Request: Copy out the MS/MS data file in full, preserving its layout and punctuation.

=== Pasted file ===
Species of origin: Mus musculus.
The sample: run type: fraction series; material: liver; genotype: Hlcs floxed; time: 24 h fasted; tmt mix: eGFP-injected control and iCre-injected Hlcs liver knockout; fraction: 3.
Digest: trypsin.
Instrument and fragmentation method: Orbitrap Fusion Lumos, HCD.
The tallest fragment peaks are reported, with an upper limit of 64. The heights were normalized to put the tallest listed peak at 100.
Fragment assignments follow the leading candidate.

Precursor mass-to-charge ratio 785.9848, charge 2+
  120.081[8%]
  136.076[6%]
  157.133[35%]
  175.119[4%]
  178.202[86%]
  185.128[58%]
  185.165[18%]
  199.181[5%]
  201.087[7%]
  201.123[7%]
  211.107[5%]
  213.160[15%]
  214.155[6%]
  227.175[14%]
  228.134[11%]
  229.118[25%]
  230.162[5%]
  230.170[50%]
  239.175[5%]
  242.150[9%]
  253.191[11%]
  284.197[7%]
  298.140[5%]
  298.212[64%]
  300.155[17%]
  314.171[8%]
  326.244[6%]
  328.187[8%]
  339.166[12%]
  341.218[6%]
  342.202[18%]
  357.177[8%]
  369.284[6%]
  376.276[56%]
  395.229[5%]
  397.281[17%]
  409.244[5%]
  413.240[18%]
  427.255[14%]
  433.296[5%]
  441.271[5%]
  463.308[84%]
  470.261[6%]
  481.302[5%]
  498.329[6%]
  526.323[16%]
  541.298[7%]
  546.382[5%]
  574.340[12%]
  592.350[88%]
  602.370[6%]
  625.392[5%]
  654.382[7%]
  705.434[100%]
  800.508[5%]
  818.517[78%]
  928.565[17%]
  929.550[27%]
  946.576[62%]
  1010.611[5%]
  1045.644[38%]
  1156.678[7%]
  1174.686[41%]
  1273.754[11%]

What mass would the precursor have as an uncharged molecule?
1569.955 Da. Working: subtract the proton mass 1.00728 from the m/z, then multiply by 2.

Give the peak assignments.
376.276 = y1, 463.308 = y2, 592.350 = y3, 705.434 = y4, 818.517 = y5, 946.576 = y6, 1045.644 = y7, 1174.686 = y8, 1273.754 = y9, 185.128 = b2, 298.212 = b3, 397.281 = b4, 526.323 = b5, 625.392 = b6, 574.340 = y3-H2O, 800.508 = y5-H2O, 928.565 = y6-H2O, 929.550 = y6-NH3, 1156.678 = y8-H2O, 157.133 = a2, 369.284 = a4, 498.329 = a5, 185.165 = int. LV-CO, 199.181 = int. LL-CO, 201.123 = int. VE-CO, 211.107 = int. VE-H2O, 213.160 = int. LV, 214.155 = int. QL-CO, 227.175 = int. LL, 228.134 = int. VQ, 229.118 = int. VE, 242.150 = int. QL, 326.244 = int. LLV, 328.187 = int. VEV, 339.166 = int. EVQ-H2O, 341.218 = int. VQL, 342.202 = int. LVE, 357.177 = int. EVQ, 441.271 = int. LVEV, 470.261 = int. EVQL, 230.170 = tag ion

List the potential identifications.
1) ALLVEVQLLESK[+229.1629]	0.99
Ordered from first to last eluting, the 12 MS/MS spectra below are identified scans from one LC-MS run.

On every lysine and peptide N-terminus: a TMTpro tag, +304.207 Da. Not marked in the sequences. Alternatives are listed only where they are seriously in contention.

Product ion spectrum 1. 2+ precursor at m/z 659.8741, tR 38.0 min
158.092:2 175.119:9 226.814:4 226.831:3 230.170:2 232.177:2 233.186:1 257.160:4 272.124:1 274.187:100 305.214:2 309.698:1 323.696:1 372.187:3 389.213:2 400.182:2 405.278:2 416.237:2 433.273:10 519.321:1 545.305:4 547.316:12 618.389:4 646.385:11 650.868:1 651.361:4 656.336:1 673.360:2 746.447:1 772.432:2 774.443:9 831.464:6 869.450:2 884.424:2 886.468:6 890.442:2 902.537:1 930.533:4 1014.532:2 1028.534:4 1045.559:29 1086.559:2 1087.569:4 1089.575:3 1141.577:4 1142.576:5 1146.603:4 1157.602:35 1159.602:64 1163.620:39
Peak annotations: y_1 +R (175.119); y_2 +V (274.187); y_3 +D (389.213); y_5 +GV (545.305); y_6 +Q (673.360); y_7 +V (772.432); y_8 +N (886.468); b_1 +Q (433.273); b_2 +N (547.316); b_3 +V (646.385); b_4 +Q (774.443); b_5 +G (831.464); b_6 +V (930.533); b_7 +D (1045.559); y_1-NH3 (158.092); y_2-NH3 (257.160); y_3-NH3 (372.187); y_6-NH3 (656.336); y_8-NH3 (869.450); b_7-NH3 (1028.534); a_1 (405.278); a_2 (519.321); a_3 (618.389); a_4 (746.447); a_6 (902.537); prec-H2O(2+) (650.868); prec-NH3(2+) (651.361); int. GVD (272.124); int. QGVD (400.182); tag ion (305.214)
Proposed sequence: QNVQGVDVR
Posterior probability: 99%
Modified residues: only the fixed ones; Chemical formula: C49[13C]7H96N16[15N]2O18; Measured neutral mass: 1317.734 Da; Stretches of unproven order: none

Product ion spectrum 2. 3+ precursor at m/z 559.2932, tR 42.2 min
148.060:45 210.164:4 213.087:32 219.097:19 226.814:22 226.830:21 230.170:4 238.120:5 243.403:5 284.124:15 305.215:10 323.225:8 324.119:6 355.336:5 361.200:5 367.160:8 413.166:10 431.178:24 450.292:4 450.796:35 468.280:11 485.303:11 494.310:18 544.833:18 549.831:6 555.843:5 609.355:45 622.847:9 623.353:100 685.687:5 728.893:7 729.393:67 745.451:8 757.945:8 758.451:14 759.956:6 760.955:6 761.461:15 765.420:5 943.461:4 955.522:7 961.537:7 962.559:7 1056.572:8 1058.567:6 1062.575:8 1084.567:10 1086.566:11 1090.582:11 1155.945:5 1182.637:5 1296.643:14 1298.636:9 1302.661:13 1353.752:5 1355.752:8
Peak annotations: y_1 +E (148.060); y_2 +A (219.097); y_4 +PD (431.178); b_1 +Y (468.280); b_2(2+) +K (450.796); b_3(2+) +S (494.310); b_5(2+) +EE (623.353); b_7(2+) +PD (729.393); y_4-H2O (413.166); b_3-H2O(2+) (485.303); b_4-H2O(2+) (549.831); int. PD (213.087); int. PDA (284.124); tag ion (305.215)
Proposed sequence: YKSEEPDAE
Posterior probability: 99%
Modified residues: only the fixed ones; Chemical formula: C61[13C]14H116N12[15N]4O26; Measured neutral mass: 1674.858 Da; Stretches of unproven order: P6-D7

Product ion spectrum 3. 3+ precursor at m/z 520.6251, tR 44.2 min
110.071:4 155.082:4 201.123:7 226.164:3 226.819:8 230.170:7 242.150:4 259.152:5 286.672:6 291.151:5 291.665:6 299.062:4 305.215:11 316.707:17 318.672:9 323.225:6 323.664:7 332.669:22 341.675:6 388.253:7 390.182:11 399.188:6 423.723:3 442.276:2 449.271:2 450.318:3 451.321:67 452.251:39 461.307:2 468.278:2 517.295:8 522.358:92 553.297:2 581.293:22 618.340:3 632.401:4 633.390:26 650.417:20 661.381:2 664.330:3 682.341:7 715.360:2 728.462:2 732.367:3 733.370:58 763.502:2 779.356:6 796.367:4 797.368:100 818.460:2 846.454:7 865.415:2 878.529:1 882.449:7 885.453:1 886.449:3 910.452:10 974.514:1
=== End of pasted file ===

Species of origin: Mus musculus.
The sample: run type: fraction series; material: liver; genotype: Hlcs floxed; time: 24 h fasted; tmt mix: eGFP-injected control and iCre-injected Hlcs liver knockout; fraction: 3.
Digest: trypsin.
Instrument and fragmentation method: Orbitrap Fusion Lumos, HCD.
The tallest fragment peaks are reported, with an upper limit of 64. The heights were normalized to put the tallest listed peak at 100.
Fragment assignments follow the leading candidate.

Precursor mass-to-charge ratio 785.9848, charge 2+
  120.081[8%]
  136.076[6%]
  157.133[35%]
  175.119[4%]
  178.202[86%]
  185.128[58%]
  185.165[18%]
  199.181[5%]
  201.087[7%]
  201.123[7%]
  211.107[5%]
  213.160[15%]
  214.155[6%]
  227.175[14%]
  228.134[11%]
  229.118[25%]
  230.162[5%]
  230.170[50%]
  239.175[5%]
  242.150[9%]
  253.191[11%]
  284.197[7%]
  298.140[5%]
  298.212[64%]
  300.155[17%]
  314.171[8%]
  326.244[6%]
  328.187[8%]
  339.166[12%]
  341.218[6%]
  342.202[18%]
  357.177[8%]
  369.284[6%]
  376.276[56%]
  395.229[5%]
  397.281[17%]
  409.244[5%]
  413.240[18%]
  427.255[14%]
  433.296[5%]
  441.271[5%]
  463.308[84%]
  470.261[6%]
  481.302[5%]
  498.329[6%]
  526.323[16%]
  541.298[7%]
  546.382[5%]
  574.340[12%]
  592.350[88%]
  602.370[6%]
  625.392[5%]
  654.382[7%]
  705.434[100%]
  800.508[5%]
  818.517[78%]
  928.565[17%]
  929.550[27%]
  946.576[62%]
  1010.611[5%]
  1045.644[38%]
  1156.678[7%]
  1174.686[41%]
  1273.754[11%]

What mass would the precursor have as an uncharged molecule?
1569.955 Da. Working: subtract the proton mass 1.00728 from the m/z, then multiply by 2.

Give the peak assignments.
376.276 = y1, 463.308 = y2, 592.350 = y3, 705.434 = y4, 818.517 = y5, 946.576 = y6, 1045.644 = y7, 1174.686 = y8, 1273.754 = y9, 185.128 = b2, 298.212 = b3, 397.281 = b4, 526.323 = b5, 625.392 = b6, 574.340 = y3-H2O, 800.508 = y5-H2O, 928.565 = y6-H2O, 929.550 = y6-NH3, 1156.678 = y8-H2O, 157.133 = a2, 369.284 = a4, 498.329 = a5, 185.165 = int. LV-CO, 199.181 = int. LL-CO, 201.123 = int. VE-CO, 211.107 = int. VE-H2O, 213.160 = int. LV, 214.155 = int. QL-CO, 227.175 = int. LL, 228.134 = int. VQ, 229.118 = int. VE, 242.150 = int. QL, 326.244 = int. LLV, 328.187 = int. VEV, 339.166 = int. EVQ-H2O, 341.218 = int. VQL, 342.202 = int. LVE, 357.177 = int. EVQ, 441.271 = int. LVEV, 470.261 = int. EVQL, 230.170 = tag ion

List the potential identifications.
1) ALLVEVQLLESK[+229.1629]	0.99
Ordered from first to last eluting, the 12 MS/MS spectra below are identified scans from one LC-MS run.

On every lysine and peptide N-terminus: a TMTpro tag, +304.207 Da. Not marked in the sequences. Alternatives are listed only where they are seriously in contention.

Product ion spectrum 1. 2+ precursor at m/z 659.8741, tR 38.0 min
158.092:2 175.119:9 226.814:4 226.831:3 230.170:2 232.177:2 233.186:1 257.160:4 272.124:1 274.187:100 305.214:2 309.698:1 323.696:1 372.187:3 389.213:2 400.182:2 405.278:2 416.237:2 433.273:10 519.321:1 545.305:4 547.316:12 618.389:4 646.385:11 650.868:1 651.361:4 656.336:1 673.360:2 746.447:1 772.432:2 774.443:9 831.464:6 869.450:2 884.424:2 886.468:6 890.442:2 902.537:1 930.533:4 1014.532:2 1028.534:4 1045.559:29 1086.559:2 1087.569:4 1089.575:3 1141.577:4 1142.576:5 1146.603:4 1157.602:35 1159.602:64 1163.620:39
Peak annotations: y_1 +R (175.119); y_2 +V (274.187); y_3 +D (389.213); y_5 +GV (545.305); y_6 +Q (673.360); y_7 +V (772.432); y_8 +N (886.468); b_1 +Q (433.273); b_2 +N (547.316); b_3 +V (646.385); b_4 +Q (774.443); b_5 +G (831.464); b_6 +V (930.533); b_7 +D (1045.559); y_1-NH3 (158.092); y_2-NH3 (257.160); y_3-NH3 (372.187); y_6-NH3 (656.336); y_8-NH3 (869.450); b_7-NH3 (1028.534); a_1 (405.278); a_2 (519.321); a_3 (618.389); a_4 (746.447); a_6 (902.537); prec-H2O(2+) (650.868); prec-NH3(2+) (651.361); int. GVD (272.124); int. QGVD (400.182); tag ion (305.214)
Proposed sequence: QNVQGVDVR
Posterior probability: 99%
Modified residues: only the fixed ones; Chemical formula: C49[13C]7H96N16[15N]2O18; Measured neutral mass: 1317.734 Da; Stretches of unproven order: none

Product ion spectrum 2. 3+ precursor at m/z 559.2932, tR 42.2 min
148.060:45 210.164:4 213.087:32 219.097:19 226.814:22 226.830:21 230.170:4 238.120:5 243.403:5 284.124:15 305.215:10 323.225:8 324.119:6 355.336:5 361.200:5 367.160:8 413.166:10 431.178:24 450.292:4 450.796:35 468.280:11 485.303:11 494.310:18 544.833:18 549.831:6 555.843:5 609.355:45 622.847:9 623.353:100 685.687:5 728.893:7 729.393:67 745.451:8 757.945:8 758.451:14 759.956:6 760.955:6 761.461:15 765.420:5 943.461:4 955.522:7 961.537:7 962.559:7 1056.572:8 1058.567:6 1062.575:8 1084.567:10 1086.566:11 1090.582:11 1155.945:5 1182.637:5 1296.643:14 1298.636:9 1302.661:13 1353.752:5 1355.752:8
Peak annotations: y_1 +E (148.060); y_2 +A (219.097); y_4 +PD (431.178); b_1 +Y (468.280); b_2(2+) +K (450.796); b_3(2+) +S (494.310); b_5(2+) +EE (623.353); b_7(2+) +PD (729.393); y_4-H2O (413.166); b_3-H2O(2+) (485.303); b_4-H2O(2+) (549.831); int. PD (213.087); int. PDA (284.124); tag ion (305.215)
Proposed sequence: YKSEEPDAE
Posterior probability: 99%
Modified residues: only the fixed ones; Chemical formula: C61[13C]14H116N12[15N]4O26; Measured neutral mass: 1674.858 Da; Stretches of unproven order: P6-D7

Product ion spectrum 3. 3+ precursor at m/z 520.6251, tR 44.2 min
110.071:4 155.082:4 201.123:7 226.164:3 226.819:8 230.170:7 242.150:4 259.152:5 286.672:6 291.151:5 291.665:6 299.062:4 305.215:11 316.707:17 318.672:9 323.225:6 323.664:7 332.669:22 341.675:6 388.253:7 390.182:11 399.188:6 423.723:3 442.276:2 449.271:2 450.318:3 451.321:67 452.251:39 461.307:2 468.278:2 517.295:8 522.358:92 553.297:2 581.293:22 618.340:3 632.401:4 633.390:26 650.417:20 661.381:2 664.330:3 682.341:7 715.360:2 728.462:2 732.367:3 733.370:58 763.502:2 779.356:6 796.367:4 797.368:100 818.460:2 846.454:7 865.415:2 878.529:1 882.449:7 885.453:1 886.449:3 910.452:10 974.514:1